As soon as it was dark, 7 bells, we got our heads down and caught a couple of hours sleep.  At midnight we were duly summoned to a waiting van and off we set.  It only took just over an hour to get to the temple and we just hoped we weren’t going to get to the top too soon and freeze waiting for sunrise.  Our fitness levels are way down since climbing Kilimanjaro, as we’ve basically done nothing since then other than relax and eat and drink too much.  So maybe setting off at 1.30am was the right timing.  Not surprisingly the temple was deserted at that time so we skipped through without being spotted however the guide was keen to set a fast pace and get away from the temple.  In fact he kept up this pace for some time and of course we duly followed.  Only 30 mins into the walk he declared that at the pace we were obviously capable of we’d be at the top way too early.  So we sat and chatted for a while and he asked us if we’d climbed any other peaks.  Ha Ha!  He quickly realised that the owner of guesthouse had failed to establish our credentials and had incorrectly judged a book by its cover.  So we had set off too soon after all!

Much to my dismay the guide kept walking a bit and then stopping and I hate that when I know I have to go up and up until reaching the top.  At 3100m Gunung Agung is almost 3 times higher than anything Britain can offer the world so it wasn’t going to be a stroll in the park.  We compromised and the guide slowed the pace right down so at least we kept progressing.  Unfortunately this plan didn’t work quite as effectively as we’d hoped and we ended up having to bed down behind a rock at 4am trying to keep warm.  Even though we’d brought plenty of gear with us lying on cold, uncomfortable rocks at 3000m trying to get some sleep to pass the time wasn’t much fun.  It was mighty chilly too!

The waiting was over slightly quicker than anticipated (did we actually drop off?) and it was good to get moving again so we could warm up.  We were approaching the top and spotted another couple so we weren’t the only ones breaking the rules.  We got to the crater rim and settled down just in time to see the sky starting to brighten and change colour.  It was a very clear night so we were hopeful of a good sunrise – we weren’t disappointed.  The colours were vivid and watching the sun come up behind Gunung Rinjani on the neighbouring island of Lombok was spectacular.  For those of you with long memories you may remember that many years ago we camped on the crater rim on Gunung Rinjani.  I think that was the start of our love of climbing volcanoes and other high bits of land.  By 7am the sun was up but it was still chilly up there.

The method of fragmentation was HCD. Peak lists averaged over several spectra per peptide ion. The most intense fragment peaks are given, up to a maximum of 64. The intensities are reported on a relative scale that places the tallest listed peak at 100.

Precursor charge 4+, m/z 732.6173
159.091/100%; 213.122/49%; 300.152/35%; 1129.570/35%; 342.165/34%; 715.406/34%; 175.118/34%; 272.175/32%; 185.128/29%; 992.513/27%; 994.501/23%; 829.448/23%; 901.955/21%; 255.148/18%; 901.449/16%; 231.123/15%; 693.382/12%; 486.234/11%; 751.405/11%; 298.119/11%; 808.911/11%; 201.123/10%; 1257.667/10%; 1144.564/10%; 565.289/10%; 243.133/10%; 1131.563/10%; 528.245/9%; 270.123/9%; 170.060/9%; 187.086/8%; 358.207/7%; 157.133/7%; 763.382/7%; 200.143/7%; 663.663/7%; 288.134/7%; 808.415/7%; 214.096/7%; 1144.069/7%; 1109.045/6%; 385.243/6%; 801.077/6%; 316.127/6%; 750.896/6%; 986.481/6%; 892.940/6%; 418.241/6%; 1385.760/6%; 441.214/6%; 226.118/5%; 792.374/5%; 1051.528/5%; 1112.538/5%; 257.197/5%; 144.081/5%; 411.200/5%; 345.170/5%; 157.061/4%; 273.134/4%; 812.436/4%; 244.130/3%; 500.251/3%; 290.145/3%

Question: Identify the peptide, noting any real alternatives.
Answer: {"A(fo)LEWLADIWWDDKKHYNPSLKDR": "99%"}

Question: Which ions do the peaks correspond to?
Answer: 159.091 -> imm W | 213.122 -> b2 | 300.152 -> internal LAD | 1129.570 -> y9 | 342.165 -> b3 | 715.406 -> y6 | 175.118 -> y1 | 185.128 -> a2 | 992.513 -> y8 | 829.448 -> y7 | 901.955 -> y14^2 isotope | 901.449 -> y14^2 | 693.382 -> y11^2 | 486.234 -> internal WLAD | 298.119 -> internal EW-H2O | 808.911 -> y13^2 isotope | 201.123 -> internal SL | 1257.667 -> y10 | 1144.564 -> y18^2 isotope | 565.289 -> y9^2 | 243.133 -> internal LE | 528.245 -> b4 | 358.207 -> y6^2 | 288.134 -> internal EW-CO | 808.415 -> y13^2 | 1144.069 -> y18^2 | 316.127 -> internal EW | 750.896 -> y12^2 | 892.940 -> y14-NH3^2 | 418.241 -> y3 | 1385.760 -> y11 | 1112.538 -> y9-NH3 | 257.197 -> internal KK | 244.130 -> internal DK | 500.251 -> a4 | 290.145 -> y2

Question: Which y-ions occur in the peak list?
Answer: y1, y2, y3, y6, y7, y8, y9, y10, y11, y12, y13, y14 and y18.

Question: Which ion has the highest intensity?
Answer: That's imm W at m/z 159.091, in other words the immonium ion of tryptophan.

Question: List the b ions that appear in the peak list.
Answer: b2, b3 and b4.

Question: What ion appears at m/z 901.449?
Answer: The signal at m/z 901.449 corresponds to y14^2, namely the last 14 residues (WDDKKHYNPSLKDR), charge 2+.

It turned out the guides are uncle and nephew and they explained that at this time of year it is very difficult to get business so they never pass up an opportunity.  Lucky for us, but to settle their consciences they’d brought some offerings to make to the spirits.  It was interesting watching them sitting on the crater rim going through their traditional rituals.  Although we’re not religious ourselves we enjoy learning more about other people’s beliefs.  The Balinese religion is very ancient and based on a mixture of ancestor worship, Hinduism and some Buddhism making it one we find easy to have empathy with and an understanding of.  In fact earlier on in the walk we’d been discussing religion, as we wanted to find out more about the importance of the mountain.  We told the guide that we had an interest in all the world’s religions and that Ganesh was one of our favourites.  Once they finished their rituals and chants he told us that he’d had a special word with Ganesh for us.  Good to know we’d appeased the mountain and it was unlikely to suddenly and unexpectedly erupt like it did in 1963.

As always getting to the top is only half the story and the down hill part is much more demanding – or at least that’s what I think.  I wish I could have more confidence and just place one foot in front of the other like you do when going up.  However with the lose stones there is always the fear that you’ll slip and get down the mountain the quick way!  Sure enough I took more than my fair share of tumbles and landing on my recently broken (but fully healed) wrist didn’t help to boost my confidence.  Once again we realised that going up in the dark isn’t just so you can take in the wonderful sunrise but because if you’d seen the slopes in daylight there’s a strong chance you’d be happy to simply admire the hill from afar.  I’m sure many of feel that looking at mountains is more entertaining than getting to the top of them anyway!